But to poetry practice…oh, and Happy Chinese New Year of the Earth Pig! May all your wishes for new projects, beginnings, and prospects come true!

Imbolc New Moon

Overnight
the Cailleach gave up
Her fight.
The rain melted away
all her will for frost and ice.

Overnight
The maiden insinuated in
Her light.
She shakes her green skirts out
to dry on bare tree branches.


Copyright © 2019 Bee Smith. All rights reserved.

Featured Photo by Nikolai Voelcker on Unsplash

Cailleach Conditions

Poetry practice is a bit hurried (and slightly harried) this morning. I have a workshop this morning and need to get out early and set up the space for the poetry reading and storytelling. Meanwhile, overnight, we have had a generous dollop of snow. Just a couple of inches. But that means extra time clearing off the car, warming the engine…stuff that people in Chicago and Philadelphia do as winter time second nature. But it is rare here in Ireland. Except at this time of year, when the Cailleach really does like to bare her winter teeth. But it is a bit freaky in a land without snow tyres. Because who would have them when you only need them for one morning a year?!

Cailleach Conditions

We are both old(er) girls now,
Ellie the dog and I, and we treasure
our bladders. So we see a lot
of morning dark. But even in today's
peach slice of crescent moon,
it's frail light, the snow overnight
is reflecting just enough
illumination. There is no cloud.
Venus is up there all twinkly bright.
So is Jupiter and that little moon.
It is just Ellie, Aphrodite and Zeus
and me here
with the Cailleach's cold
standing in the porch doorway
with rapidly cooling cup of tea.
I softly call Ellie to come back in
out from the snow. Not to linger.
Now we are both old(er)
there is this fascination with
darkness, cold,
the company of starry gods.


Copyright © 2019 Bee Smith. All rights reserved.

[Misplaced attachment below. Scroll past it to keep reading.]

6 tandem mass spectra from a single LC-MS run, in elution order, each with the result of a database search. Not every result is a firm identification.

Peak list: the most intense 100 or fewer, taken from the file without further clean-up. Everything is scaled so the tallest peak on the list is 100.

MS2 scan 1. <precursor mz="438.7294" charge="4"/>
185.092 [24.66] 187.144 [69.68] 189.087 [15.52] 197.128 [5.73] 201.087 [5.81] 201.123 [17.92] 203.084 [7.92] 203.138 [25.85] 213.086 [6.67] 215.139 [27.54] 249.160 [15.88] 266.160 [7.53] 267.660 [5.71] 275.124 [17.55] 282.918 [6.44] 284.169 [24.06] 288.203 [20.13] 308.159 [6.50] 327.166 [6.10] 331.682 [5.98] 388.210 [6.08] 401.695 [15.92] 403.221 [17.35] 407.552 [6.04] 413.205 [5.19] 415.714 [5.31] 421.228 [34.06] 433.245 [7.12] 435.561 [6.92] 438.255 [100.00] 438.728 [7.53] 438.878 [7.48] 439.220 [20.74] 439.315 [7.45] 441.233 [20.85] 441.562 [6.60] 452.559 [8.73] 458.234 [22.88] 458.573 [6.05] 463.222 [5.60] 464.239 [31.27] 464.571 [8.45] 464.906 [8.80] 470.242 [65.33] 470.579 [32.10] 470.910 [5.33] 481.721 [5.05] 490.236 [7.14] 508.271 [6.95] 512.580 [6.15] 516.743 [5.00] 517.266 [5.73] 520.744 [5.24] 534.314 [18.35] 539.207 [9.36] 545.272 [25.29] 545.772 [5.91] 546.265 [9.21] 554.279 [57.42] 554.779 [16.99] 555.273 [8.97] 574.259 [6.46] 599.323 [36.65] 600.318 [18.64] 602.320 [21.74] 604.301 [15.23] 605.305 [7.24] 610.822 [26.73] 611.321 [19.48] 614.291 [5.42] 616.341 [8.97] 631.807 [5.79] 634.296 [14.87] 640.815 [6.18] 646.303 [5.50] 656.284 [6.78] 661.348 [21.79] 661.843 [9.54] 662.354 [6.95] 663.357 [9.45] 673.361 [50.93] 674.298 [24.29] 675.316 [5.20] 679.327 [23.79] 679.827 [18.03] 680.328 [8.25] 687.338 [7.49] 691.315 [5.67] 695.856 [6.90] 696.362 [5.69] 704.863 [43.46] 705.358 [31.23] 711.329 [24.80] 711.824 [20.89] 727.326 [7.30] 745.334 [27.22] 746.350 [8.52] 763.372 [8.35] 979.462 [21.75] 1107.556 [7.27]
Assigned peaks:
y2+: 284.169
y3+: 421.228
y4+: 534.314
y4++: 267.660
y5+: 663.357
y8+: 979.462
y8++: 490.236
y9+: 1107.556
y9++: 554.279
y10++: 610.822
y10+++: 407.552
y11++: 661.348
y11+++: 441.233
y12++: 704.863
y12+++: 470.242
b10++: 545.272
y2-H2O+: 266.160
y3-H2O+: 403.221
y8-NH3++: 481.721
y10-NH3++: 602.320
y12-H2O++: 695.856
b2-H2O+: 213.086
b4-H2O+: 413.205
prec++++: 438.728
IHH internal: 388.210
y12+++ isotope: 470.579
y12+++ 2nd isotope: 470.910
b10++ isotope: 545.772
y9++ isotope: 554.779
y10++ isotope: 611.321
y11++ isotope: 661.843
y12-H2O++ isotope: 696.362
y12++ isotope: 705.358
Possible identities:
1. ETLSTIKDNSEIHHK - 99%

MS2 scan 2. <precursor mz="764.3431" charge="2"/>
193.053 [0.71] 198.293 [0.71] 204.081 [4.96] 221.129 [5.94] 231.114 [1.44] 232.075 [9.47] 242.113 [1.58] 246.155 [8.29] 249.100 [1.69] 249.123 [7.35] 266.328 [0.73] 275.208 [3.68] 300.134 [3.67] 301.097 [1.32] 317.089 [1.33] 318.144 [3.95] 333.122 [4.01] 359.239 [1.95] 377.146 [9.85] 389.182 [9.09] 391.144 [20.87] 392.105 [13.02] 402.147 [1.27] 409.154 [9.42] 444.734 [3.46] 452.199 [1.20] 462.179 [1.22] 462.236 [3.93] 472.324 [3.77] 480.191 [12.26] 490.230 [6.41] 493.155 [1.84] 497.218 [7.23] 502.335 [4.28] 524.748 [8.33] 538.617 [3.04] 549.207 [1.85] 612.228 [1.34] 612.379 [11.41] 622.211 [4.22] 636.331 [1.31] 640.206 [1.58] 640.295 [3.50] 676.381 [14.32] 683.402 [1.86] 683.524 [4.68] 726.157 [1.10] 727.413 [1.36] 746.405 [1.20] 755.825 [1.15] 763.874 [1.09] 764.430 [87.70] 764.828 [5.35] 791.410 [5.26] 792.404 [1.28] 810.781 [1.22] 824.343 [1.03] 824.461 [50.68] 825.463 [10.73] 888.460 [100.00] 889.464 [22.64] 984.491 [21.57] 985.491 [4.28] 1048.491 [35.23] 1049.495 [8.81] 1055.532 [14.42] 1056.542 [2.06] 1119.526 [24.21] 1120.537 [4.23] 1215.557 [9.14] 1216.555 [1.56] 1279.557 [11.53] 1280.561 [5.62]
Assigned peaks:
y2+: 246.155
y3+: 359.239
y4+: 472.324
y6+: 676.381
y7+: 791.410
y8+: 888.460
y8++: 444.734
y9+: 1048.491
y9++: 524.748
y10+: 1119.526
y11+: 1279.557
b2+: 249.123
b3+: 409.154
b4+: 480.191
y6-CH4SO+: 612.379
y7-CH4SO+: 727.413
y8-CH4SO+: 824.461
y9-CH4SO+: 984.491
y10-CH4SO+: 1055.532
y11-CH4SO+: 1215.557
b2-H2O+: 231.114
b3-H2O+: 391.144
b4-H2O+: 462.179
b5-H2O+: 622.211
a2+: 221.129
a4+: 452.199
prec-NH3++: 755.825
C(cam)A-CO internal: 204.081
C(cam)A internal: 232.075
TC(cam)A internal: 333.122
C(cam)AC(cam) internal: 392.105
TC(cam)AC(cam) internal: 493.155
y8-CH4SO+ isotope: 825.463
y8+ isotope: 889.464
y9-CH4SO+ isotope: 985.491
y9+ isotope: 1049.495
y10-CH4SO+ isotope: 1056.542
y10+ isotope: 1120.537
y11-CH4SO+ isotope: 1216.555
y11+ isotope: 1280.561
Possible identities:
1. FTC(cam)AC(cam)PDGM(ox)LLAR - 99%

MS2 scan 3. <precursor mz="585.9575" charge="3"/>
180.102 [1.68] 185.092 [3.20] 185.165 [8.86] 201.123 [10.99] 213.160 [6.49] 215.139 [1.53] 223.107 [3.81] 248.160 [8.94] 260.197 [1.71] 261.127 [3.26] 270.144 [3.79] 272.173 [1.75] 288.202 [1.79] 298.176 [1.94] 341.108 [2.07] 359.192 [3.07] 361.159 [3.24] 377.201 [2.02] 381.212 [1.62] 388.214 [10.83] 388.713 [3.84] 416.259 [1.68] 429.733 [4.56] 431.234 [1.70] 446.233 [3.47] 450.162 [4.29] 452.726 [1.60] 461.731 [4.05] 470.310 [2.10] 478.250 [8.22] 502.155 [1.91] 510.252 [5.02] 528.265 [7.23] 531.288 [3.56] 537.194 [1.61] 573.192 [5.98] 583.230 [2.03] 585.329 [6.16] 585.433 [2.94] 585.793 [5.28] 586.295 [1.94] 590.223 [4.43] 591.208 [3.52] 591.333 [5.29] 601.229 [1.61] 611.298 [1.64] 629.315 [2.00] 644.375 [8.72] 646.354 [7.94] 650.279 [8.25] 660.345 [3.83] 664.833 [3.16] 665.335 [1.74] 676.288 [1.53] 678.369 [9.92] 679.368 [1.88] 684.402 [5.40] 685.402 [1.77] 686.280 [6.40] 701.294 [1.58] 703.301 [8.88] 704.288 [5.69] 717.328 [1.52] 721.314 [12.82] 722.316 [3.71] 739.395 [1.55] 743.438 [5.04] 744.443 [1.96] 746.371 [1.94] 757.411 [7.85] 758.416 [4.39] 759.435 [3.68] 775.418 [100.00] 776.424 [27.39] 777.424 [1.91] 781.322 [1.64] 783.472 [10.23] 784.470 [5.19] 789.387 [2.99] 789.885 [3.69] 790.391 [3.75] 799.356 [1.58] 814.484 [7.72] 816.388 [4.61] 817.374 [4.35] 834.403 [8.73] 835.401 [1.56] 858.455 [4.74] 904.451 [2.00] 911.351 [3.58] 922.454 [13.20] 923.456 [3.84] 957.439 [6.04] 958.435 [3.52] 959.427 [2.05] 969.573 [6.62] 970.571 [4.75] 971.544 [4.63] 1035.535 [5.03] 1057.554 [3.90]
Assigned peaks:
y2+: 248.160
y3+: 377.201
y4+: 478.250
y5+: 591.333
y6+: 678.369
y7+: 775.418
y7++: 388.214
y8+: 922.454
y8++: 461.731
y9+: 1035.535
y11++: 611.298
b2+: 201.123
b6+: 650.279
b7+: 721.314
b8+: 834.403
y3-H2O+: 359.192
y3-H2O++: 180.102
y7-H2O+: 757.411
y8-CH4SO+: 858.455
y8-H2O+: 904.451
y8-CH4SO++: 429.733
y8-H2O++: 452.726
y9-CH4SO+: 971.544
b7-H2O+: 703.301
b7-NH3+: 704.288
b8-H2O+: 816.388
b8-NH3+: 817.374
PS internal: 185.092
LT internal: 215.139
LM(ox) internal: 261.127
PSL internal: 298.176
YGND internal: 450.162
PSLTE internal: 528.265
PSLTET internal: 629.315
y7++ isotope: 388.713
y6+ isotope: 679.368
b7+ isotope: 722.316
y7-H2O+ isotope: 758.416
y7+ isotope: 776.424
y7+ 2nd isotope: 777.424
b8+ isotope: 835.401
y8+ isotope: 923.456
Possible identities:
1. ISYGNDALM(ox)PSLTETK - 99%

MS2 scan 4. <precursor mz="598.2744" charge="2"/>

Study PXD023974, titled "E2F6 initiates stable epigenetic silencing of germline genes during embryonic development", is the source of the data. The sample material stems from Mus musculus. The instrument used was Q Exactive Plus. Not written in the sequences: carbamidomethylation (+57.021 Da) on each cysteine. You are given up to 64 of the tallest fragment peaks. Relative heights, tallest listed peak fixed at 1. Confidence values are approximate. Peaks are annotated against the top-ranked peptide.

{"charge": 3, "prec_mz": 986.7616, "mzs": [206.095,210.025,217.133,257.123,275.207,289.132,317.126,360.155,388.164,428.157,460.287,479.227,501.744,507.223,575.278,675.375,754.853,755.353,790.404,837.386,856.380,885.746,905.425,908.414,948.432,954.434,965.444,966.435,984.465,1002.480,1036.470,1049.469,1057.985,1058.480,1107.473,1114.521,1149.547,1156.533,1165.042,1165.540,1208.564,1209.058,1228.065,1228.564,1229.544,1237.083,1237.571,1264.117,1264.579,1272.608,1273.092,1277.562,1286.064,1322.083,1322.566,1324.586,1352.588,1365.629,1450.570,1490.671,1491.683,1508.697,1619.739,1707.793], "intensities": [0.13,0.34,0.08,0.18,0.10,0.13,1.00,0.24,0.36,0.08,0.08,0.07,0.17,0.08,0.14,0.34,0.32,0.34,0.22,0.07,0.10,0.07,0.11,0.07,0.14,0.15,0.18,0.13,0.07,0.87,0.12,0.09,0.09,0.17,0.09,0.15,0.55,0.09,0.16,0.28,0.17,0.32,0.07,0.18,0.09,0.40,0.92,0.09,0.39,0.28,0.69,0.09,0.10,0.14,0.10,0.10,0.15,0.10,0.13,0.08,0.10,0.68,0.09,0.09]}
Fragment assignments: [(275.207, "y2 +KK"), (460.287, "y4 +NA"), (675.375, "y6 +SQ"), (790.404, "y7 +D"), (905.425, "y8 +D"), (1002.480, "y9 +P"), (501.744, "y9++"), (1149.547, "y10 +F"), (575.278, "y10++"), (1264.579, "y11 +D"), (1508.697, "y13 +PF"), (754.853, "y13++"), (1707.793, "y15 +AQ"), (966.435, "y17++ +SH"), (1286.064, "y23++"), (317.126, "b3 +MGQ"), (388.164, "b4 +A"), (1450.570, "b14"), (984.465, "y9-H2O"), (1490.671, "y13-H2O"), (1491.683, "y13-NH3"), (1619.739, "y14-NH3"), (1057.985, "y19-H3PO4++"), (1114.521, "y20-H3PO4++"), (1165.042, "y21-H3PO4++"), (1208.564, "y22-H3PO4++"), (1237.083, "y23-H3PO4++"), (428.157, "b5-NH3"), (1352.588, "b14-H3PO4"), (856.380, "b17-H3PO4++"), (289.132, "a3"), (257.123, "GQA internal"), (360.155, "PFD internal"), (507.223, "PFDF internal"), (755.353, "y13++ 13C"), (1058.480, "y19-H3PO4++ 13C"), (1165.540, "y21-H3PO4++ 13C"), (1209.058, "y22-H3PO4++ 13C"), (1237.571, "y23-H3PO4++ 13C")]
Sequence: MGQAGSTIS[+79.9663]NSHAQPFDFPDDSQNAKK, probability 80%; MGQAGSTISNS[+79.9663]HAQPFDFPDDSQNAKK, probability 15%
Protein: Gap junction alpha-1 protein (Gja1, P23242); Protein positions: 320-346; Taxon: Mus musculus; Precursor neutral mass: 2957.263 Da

Featured image Photo by Noah Silliman on Unsplash

Two-faced January

Just as I was rejoicing the gorse being back in bloom yesterday and the coming of spring…we woke up to this.

two-faced January
The Cailleach likes her little jokes…

and you really know why January is named for the two-faced God. We even have a stone idol of Janus in Marble Arch Caves Global Geopark. Obviously, that resonated with typical January weather here. So they erected a god to appease.

Fermanagh Janus in Marble Arch Caves Global Geopark
Fermanagh Janus figure

It’s that typically wet, slushy Irish snow. It won’t last the day. Or most of it won’t down where we live. Up on the mountains it will cling on in the Cailleach’s natural habitat. Then some proper snow begins to drift down, which makes me wonder will it accumulate.

But it was time to get down to poetry practice.

I noodled with some haiku. Watched the birds visit the feeders, which my dear husband replenished first thing. Watched the sky change and change again. Refused to let the cats out to worry the birds. Wondered at how the Cailleach really does like to jerk our chains by throwing sleet and slushy snow at us just as the bulbs are coming up and the days get brighter and we are beginning to come out of our winter hidey holes. Watched how the dreary grey dueled with a feisty bolt of sunshine, which then would retreat. The Maiden Brigid is still flexing up for this fight.

Then this…

Janus


If we could map the sky
from that flash of sun bursting
briefly on the western horizon
and the passing grey plummeting,
its iron curtain in the east.

If we could map the shifting of cloud
the patches of azure blue
that then go sallow all
within the space of an hour,
and less.

But who's marking time
like you would count a stitch?
Change is constant. Time slips.
I watch the morning snow melt
drips from the eaves.

Minutes matter. They are also all for naught.
We think that we can map the sky,
plot our direction and make a path.
But we have no Fate immunity.
Plans cannot out run getting caught.

Copyright © 2019 Bee Smith. All rights reserved.

Featured image for the haiku meme today – Photo by Anthony Ievlev on Unsplash

The Cailleach in Her Winter Cave

cailleach in cave

In Irish and Scottish lore, the Cailleach (sounds a bit like Cal-yuk) is Mother Winter. In some myth she is credited with creating this known part of the world by emptying her apron of stones to build these island kingdoms. She is the crone, the aging year. In springtime there is a stand off with the maiden at Imbolc and the struggle between the old and the new life is played out until the vernal equinox, when the maiden clearly ought to be the victor.